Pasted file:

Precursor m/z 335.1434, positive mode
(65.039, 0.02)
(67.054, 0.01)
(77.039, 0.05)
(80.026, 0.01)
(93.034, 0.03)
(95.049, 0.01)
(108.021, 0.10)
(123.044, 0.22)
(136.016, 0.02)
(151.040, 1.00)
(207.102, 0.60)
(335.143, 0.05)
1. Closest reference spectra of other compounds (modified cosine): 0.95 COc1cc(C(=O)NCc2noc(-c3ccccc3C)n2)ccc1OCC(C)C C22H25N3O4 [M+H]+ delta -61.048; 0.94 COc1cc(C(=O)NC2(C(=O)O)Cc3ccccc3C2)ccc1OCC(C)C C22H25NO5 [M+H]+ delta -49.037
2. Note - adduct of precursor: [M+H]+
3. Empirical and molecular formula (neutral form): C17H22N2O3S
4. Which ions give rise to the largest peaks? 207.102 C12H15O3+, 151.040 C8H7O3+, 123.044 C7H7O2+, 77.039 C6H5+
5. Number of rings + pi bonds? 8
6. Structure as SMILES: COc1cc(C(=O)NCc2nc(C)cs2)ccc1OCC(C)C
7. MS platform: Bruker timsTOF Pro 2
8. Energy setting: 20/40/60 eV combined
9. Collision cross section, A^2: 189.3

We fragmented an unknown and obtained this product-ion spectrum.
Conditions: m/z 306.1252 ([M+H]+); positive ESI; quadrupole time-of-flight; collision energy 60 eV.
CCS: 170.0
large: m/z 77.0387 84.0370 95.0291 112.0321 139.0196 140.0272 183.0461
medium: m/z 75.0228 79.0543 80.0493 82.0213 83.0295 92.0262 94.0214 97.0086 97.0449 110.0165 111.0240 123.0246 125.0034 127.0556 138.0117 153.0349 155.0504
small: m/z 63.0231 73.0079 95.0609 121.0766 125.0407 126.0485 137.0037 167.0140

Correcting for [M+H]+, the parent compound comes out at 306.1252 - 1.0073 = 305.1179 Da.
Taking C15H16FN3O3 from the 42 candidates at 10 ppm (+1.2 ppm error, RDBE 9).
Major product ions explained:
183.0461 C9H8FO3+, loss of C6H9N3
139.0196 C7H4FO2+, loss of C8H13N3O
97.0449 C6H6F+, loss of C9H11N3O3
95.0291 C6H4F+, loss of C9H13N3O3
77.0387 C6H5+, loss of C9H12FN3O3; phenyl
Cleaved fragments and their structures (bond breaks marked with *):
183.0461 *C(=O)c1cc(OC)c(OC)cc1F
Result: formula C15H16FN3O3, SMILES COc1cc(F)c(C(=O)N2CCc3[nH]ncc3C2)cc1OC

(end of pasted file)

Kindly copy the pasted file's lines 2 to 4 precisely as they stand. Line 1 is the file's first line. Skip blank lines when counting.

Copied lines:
(65.039, 0.02)
(67.054, 0.01)
(77.039, 0.05)